Reviewed by Jenni Cahill
Coral was born in Kenya. When she was nine years old her parents divorced and she went to live in England with her mother. Aged 26, Coral returns to Kenya after her father’s death to claim her inheritance, Mpingo, the family plantation. During the journey, Coral meets a man on the boat and is instantly attracted to him. They barely speak and she doesn’t even know his name, but Coral cannot stop thinking about him.
When she arrives at Mpingo, her former nanny, Aluna, tells Coral about the man who befriended her father before betraying him by having an affair with her stepmother. When Coral once again runs into the stranger she met onboard, she learns he is Rafe de Montfort, the man Aluna warned her about. Despite knowing Rafe’s history, Coral can’t help falling for him and as the pair get to know each other, they switch from passionate embraces to sniping battles in a struggle to decipher their feelings.
Set in 1970s Kenya, Burning Embers is full of mystery and passion. While Rafe is clearly attracted to Coral, he keeps pushing her away, which confuses Coral as he is a known womaniser. Something has happened in Rafe’s past, something that makes him want to keep naïve, innocent Coral at arm’s length. However there are moments when Rafe gives in to his attraction and the scenes get pretty steamy!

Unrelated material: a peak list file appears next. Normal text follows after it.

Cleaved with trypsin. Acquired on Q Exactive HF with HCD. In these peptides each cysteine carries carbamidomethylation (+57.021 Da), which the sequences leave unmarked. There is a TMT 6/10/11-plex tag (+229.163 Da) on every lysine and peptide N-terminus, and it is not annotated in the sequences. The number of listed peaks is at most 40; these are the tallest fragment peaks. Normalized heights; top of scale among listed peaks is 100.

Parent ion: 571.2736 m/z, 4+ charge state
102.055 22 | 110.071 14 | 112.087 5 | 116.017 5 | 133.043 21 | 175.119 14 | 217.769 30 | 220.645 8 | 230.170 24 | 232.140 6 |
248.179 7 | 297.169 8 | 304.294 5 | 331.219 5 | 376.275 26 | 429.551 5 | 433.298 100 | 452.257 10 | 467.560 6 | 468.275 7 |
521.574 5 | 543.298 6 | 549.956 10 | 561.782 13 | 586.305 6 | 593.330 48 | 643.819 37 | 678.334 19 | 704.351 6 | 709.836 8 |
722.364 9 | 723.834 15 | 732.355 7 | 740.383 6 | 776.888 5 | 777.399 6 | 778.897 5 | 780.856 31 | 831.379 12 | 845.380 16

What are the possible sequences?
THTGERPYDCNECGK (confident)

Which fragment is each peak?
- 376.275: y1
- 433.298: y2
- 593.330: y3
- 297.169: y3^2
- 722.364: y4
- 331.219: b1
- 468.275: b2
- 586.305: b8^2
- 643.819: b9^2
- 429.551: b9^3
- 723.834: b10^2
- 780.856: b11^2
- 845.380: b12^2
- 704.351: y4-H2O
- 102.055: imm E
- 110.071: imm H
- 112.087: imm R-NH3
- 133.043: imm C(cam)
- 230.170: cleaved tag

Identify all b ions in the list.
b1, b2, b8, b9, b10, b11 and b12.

It took me quite a while to get into the story as I couldn’t warm to the characters. In the beginning Coral comes across as quite a strong-minded, stubborn young woman, refusing to listen to advice about the dangers of the area caused by the power shifts. She thinks she knows better even though she hasn’t lived in Kenya since she was a child. Her old nanny, Aluna, infuriatingly speaks in riddles, supposedly warning Coral while making very little sense. She makes a big deal about a set of keys Coral receives at her father’s request, claiming evil things will be found if she goes looking in the rooms the keys belong to. Nothing much is found – certainly nothing evil – and the keys are never mentioned again.
The book and pace does seem to pick up when Rafe reappears and Coral gets to know him. Their relationship is very turbulent, switching from love to hate and back again, so it is questionable how it will end for them, especially when Coral starts to look into Rafe’s past.
Burning Embers is a passionate love story, but the pace was a bit too slow for me.
You can find out more about Hannah Fielding and the setting of Burning Embers on her Website.